• Unlimited storage for original quality photo / video
  • Smart Storage
  • Pixel Camera app
  • Phone support (24-hour hotline)
  • Screen-share (part of the support service)
As a constant Android user, I have to say these exclusive features, notably unlimited storage for pictures and videos, Google Assistant and phone support, are all very tempting for me. Chuck in getting Android updates as soon as they’re available and what you’re looking at is one of the more compelling software propositions in the Android ecosystem.
I also like the inclusion of QuickCharge, whereby you can add in seven hour’s worth of battery life in just 15 minutes. QuickCharge is NOT exclusive to Pixel phones, however, so this is not a deal-breaker. What might be though is that neither Pixel phone is waterproof nor do they feature SD-support. Google’s beef with expandable storage RAGES on.

iPhone 7 Specs & Hardware

The look and feel of Apple’s iPhone 7 and iPhone 7 Plus is very familiar. Apparently this was planned, though, according to Mr. Ive. Apple added in some new colour options and tidied up the exterior but that’s about it. If you’ve used an iPhone 6 or an iPhone 6s you’re not going to be in for any surprises really, save for a missing headphone jack and a new capacitive Home key.
The iPhone 7 and iPhone 7 Plus are, essentially, refinements on what came before: improved power management, marginal improvements in battery life, big uplifts to performance and graphics and vastly superior imaging. Imaging is the big USP, however, though the biggest talking point was undoubtedly the removal of the headphone hack.
Powering the iPhone 7 and iPhone 7 Plus is Apple’s new A10 chipset. This thing is a monster, there’s no other way to describe it. With respect to processors, Apple is way ahead of the curve. Apple has always done more with less aboard its iPhones, but the last few releases have featured super-high-end power and that translated into exceptional performance across the board.
The other big difference with Apple’s iPhone 7 range is to do with storage. Previously, Apple favoured 16GB of storage for its base model, much to the chagrin of many commentators and reviewers. With the iPhone 7 and iPhone 7 Plus, however, Apple ditched 16GB in favour of 32GB and added in 256GB options for the iPhone 7 Plus.

Google Pixel vs Apple iPhone 7: Design

Beauty is in the eye of the beholder, so with regards to which handset looks more attractive it's entirely subjective. Both designs are clearly very clean, high-tech, and tidy, so they each have that going for them. Apple's stuck with a fairly familiar overall aesthetic with the metal surround and back panel, but has neatened things up by moving the antenna bands to a more discrete location along the upper and lower edges. On top of that, the adoption of a capacitive touch Home key also contributes to the newly smoothed exterior aesthetic.
Google's look is a little less glamorous, shunning the brushed metallic premium vibe in favour a more industrial appearance; it's still metal, but incorporates a two-tone partial glass back panel design on the rear. Additionally, while Apple still incorporates its Touch ID fingerprint scanner into the front-mounted Home key, Google's fingerprint scanner is on the back of the device.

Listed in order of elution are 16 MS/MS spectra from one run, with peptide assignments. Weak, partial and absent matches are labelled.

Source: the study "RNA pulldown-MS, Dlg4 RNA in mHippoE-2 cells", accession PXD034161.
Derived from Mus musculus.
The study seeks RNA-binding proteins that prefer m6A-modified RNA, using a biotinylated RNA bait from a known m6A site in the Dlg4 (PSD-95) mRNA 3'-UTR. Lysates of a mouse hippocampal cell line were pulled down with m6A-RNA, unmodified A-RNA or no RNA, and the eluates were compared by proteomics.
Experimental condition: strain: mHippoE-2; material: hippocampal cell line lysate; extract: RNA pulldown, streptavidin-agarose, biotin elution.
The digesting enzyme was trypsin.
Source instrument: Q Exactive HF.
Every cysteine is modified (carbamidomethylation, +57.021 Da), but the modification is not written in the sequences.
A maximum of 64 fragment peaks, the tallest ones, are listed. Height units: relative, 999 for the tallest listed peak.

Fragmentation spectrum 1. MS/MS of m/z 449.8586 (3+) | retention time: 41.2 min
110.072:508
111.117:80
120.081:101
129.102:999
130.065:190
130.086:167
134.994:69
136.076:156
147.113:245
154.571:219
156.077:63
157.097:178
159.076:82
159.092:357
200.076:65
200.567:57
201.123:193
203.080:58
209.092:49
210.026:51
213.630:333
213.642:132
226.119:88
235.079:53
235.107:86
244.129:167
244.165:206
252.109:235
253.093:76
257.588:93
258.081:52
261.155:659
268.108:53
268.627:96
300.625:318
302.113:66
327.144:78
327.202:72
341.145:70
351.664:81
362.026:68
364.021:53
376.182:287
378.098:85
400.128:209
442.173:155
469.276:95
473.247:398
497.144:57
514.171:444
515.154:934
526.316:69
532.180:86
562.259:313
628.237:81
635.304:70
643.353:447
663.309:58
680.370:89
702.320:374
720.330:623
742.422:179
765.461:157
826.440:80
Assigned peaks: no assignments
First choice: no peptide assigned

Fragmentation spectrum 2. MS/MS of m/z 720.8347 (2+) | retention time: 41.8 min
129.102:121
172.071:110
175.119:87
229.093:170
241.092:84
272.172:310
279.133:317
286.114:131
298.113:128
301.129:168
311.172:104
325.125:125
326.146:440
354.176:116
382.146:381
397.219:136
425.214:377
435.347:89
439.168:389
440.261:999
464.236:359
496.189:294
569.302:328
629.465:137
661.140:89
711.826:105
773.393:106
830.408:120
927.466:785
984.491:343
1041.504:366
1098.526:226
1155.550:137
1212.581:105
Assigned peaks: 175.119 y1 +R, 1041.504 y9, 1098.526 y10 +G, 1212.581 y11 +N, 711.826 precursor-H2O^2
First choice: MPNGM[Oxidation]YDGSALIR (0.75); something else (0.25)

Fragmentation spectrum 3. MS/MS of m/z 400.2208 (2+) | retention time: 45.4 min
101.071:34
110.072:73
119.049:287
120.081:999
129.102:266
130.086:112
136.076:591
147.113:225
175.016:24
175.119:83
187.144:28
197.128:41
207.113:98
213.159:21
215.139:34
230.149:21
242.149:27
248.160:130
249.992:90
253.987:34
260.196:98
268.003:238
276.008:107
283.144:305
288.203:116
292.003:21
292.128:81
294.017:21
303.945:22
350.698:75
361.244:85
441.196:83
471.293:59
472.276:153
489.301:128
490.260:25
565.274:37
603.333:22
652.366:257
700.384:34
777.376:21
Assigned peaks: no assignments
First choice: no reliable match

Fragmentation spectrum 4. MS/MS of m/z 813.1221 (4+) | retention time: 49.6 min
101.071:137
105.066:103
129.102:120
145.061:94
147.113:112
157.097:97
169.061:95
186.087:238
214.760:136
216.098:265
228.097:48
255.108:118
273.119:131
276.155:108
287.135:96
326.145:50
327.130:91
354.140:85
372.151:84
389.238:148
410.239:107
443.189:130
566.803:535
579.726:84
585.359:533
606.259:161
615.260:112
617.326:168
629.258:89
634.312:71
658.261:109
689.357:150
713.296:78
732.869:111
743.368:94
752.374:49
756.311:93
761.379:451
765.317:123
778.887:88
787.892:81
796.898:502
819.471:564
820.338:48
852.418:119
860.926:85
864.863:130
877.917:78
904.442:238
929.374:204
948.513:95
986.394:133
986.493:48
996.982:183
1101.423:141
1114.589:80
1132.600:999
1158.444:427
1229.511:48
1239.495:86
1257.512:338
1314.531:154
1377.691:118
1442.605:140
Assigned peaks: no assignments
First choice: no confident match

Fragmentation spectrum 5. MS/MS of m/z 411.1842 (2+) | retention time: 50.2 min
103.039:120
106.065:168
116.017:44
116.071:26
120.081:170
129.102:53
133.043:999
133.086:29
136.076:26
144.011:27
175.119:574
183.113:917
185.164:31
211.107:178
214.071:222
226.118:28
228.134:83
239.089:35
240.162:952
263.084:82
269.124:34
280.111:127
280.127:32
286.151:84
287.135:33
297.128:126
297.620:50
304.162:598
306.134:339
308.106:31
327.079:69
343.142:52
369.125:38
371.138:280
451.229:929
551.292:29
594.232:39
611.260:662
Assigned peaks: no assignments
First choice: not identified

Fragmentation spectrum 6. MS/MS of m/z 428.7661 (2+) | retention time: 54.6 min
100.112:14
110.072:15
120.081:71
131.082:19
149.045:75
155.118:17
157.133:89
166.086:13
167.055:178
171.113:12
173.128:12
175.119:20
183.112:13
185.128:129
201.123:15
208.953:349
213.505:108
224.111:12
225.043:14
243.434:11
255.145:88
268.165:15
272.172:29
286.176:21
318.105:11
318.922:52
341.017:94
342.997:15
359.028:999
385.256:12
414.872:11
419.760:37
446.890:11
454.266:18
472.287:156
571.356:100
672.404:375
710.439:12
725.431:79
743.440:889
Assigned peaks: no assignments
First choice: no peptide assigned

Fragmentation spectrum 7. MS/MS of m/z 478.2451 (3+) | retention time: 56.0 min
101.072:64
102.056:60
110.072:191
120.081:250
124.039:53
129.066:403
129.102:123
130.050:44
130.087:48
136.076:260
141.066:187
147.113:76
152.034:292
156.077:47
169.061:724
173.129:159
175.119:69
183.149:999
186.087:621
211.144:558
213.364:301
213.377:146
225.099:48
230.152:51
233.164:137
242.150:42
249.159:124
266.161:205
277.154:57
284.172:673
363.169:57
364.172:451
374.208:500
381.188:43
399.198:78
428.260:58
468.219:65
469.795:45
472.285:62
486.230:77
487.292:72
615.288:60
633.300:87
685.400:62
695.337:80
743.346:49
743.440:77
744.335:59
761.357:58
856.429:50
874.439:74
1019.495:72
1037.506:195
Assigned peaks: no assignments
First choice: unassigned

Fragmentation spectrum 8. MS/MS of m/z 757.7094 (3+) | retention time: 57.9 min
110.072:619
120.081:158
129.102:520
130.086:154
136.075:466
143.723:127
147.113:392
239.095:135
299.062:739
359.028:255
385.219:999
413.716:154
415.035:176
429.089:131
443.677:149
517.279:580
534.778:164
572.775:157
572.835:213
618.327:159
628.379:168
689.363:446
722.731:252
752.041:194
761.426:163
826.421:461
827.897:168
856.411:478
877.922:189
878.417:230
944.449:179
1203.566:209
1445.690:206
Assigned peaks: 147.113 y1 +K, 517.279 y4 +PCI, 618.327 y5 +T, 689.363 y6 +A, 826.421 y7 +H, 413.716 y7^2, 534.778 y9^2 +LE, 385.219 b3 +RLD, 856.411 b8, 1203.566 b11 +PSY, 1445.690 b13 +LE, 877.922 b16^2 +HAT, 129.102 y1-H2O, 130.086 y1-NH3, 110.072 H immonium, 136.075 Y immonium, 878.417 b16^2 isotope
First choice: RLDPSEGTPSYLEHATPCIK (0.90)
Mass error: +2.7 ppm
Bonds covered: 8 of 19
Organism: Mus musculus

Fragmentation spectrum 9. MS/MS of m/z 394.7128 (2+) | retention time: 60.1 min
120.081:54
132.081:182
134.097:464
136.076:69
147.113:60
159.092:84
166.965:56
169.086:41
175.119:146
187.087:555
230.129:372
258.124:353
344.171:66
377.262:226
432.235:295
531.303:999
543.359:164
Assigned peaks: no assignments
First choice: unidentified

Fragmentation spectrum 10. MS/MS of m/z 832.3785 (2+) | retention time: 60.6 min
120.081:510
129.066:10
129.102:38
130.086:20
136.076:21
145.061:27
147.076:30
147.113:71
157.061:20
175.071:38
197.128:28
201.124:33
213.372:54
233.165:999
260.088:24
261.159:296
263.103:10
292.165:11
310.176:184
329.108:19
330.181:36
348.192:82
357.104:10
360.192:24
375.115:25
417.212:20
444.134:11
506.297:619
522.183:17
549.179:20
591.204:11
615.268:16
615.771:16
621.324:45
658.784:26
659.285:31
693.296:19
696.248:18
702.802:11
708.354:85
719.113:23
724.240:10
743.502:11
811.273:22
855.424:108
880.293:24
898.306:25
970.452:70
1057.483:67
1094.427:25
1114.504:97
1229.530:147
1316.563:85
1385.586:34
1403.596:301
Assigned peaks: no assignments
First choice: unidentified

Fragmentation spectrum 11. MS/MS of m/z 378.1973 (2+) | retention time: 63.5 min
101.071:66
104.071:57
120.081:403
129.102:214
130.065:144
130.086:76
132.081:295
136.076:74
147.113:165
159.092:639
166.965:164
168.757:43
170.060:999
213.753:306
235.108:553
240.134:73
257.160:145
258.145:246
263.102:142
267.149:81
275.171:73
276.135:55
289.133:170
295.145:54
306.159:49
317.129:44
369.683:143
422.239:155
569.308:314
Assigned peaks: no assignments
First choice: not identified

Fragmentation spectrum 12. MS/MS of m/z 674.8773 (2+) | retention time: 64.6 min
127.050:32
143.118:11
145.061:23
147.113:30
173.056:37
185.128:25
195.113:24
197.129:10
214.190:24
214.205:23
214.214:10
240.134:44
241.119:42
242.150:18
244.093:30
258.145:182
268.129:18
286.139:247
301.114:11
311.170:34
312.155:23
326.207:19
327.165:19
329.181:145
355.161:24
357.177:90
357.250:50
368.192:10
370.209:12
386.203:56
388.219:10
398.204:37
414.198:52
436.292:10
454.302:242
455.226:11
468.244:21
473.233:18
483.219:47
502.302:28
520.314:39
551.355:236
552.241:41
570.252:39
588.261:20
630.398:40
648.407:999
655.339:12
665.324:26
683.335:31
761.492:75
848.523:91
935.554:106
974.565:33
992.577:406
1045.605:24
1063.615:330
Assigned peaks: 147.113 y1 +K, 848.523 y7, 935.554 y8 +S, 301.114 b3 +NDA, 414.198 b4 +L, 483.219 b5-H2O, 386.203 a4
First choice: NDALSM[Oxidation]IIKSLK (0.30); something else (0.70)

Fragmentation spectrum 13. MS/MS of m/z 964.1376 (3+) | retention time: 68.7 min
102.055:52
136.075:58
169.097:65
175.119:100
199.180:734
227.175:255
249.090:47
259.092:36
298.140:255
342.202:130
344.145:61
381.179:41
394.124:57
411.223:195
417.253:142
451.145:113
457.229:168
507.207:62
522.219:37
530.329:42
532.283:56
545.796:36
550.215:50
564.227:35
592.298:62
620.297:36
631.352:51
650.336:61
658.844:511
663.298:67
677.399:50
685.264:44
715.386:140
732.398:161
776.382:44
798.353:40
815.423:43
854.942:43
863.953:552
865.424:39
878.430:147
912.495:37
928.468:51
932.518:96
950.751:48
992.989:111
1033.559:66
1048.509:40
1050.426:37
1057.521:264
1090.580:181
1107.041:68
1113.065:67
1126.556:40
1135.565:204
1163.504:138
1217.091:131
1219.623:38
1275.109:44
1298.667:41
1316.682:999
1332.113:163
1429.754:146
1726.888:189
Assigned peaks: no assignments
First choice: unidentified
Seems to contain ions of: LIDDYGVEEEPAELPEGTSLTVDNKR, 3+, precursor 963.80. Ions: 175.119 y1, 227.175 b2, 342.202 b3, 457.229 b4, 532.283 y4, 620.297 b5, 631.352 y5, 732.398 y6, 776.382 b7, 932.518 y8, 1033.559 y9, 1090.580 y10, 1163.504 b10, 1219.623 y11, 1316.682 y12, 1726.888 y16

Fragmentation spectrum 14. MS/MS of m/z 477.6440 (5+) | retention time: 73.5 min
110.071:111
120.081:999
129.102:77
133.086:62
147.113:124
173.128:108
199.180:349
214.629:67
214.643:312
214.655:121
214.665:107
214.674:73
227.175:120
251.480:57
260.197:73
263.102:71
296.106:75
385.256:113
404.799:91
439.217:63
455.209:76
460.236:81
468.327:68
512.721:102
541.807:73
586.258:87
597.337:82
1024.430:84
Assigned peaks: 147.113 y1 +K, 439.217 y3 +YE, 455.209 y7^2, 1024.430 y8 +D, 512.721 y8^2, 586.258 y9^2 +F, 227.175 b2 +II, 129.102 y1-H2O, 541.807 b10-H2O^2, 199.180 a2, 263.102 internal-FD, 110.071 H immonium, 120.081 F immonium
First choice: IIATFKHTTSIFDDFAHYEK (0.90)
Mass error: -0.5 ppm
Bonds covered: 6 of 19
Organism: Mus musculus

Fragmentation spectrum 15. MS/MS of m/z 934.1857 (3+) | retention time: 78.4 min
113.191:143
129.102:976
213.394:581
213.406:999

Apple's iPhone 7 is thinner and more lightweight (by only a little bit, mind you), but one of the biggest differences is invisible. While Google's Pixel only offers IP53 splash proofing certification to keep your phone safe when the weather turns bad, Apple (for the first time on an iPhone) offers full IP67 water and dust resistance, meaning the phone will survive being dunked into a sink or bath with no worries.
Another thing worth noting is the difference in connectivity; both devices support USB and 3.5mm audio connectors, but while the Google Pixel has these ports incorporated directly into the phone, Apple insists on using its proprietary Lightning port and supplying adaptors for the aforementioned connectivity types. This will be a big bugbear for some, but will fall by the wayside for others.

Google Pixel vs Apple iPhone 7: Price 

If you were hoping for a new dawn of Nexus pricing with Google’s Pixel phones you will disappointed. Both the Google Pixel and Google Pixel XL are expensive handsets. Even by modern Android standards. Both are now up for pre-order will be available from October 20 here in the UK. Below is a breakdown of the pricing:
Pixel will be £599 (32GB) and £699 (128GB) and Pixel XL at £719 (32 GB) and £819 (128GB) via Google Play. Verizon has the Pixel and Pixel XL available on a bunch of tariffs in the US, ranging from $27 per month for the Pixel, to $32.08 per month for the Pixel XL. Have a look for yourself and see which is the best for your budget.In the UK, you have the following options with networks: 
 

EE

  • Google Pixel is £9.99 on a 24-month contract for £50.99 per month with unlimited minutes, unlimited texts, and 10GB of data.
  • Google Pixel XL is also £9.99 on a 24-month plan, but costs £55.99 per month with unlimited minutes, unlimited texts, and 10GB of data.

Carphone Warehouse

  • Google Pixel is available for £79.99 (the Pixel XL for £159.99) at £42 per month on Vodafone. That comes with a 6GB of data allowance.
  • Vodafone is also selling the phone SIM-free for £599.99.
And for the iPhone 7 and iPhone 7 Plus?

iPhone 7 Price

  • 32GB - $649 (£599, AU$1,079)
  • 128GB - $749 (£699, AU$1,229)
  • 256GB - $849 (£799, AU$1,379)

iPhone 7 Plus Price

  • 32GB – $749 (£619, AU$1,129)
  • 128GB – $849, (£699, AU$1,379)
  • 256GB – $949 (£789, AU$1,529)

Source : knowyourmobile